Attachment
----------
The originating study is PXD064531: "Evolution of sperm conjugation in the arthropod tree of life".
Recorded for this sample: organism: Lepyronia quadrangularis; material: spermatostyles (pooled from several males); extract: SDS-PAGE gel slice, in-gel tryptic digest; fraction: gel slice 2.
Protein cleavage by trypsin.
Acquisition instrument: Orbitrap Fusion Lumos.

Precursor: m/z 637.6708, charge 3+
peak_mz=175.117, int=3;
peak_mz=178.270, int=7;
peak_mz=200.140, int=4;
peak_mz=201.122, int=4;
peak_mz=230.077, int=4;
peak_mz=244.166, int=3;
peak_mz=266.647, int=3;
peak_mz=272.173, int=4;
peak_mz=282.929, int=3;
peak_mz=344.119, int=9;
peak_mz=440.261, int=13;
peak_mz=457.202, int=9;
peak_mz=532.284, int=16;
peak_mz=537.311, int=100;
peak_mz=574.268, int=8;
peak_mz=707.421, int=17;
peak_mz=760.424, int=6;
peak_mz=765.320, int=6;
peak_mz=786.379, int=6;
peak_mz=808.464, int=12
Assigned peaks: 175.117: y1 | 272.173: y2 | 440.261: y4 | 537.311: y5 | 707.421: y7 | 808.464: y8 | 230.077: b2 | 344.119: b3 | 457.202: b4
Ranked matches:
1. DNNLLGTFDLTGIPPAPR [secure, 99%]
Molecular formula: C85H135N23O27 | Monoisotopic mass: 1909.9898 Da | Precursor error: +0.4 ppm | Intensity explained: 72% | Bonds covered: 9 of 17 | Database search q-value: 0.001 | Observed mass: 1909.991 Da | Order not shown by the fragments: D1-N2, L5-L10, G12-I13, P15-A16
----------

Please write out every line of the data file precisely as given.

The originating study is PXD064531: "Evolution of sperm conjugation in the arthropod tree of life".
Recorded for this sample: organism: Lepyronia quadrangularis; material: spermatostyles (pooled from several males); extract: SDS-PAGE gel slice, in-gel tryptic digest; fraction: gel slice 2.
Protein cleavage by trypsin.
Acquisition instrument: Orbitrap Fusion Lumos.

Precursor: m/z 637.6708, charge 3+
peak_mz=175.117, int=3;
peak_mz=178.270, int=7;
peak_mz=200.140, int=4;
peak_mz=201.122, int=4;
peak_mz=230.077, int=4;
peak_mz=244.166, int=3;
peak_mz=266.647, int=3;
peak_mz=272.173, int=4;
peak_mz=282.929, int=3;
peak_mz=344.119, int=9;
peak_mz=440.261, int=13;
peak_mz=457.202, int=9;
peak_mz=532.284, int=16;
peak_mz=537.311, int=100;
peak_mz=574.268, int=8;
peak_mz=707.421, int=17;
peak_mz=760.424, int=6;
peak_mz=765.320, int=6;
peak_mz=786.379, int=6;
peak_mz=808.464, int=12
Assigned peaks: 175.117: y1 | 272.173: y2 | 440.261: y4 | 537.311: y5 | 707.421: y7 | 808.464: y8 | 230.077: b2 | 344.119: b3 | 457.202: b4
Ranked matches:
1. DNNLLGTFDLTGIPPAPR [secure, 99%]
Molecular formula: C85H135N23O27 | Monoisotopic mass: 1909.9898 Da | Precursor error: +0.4 ppm | Intensity explained: 72% | Bonds covered: 9 of 17 | Database search q-value: 0.001 | Observed mass: 1909.991 Da | Order not shown by the fragments: D1-N2, L5-L10, G12-I13, P15-A16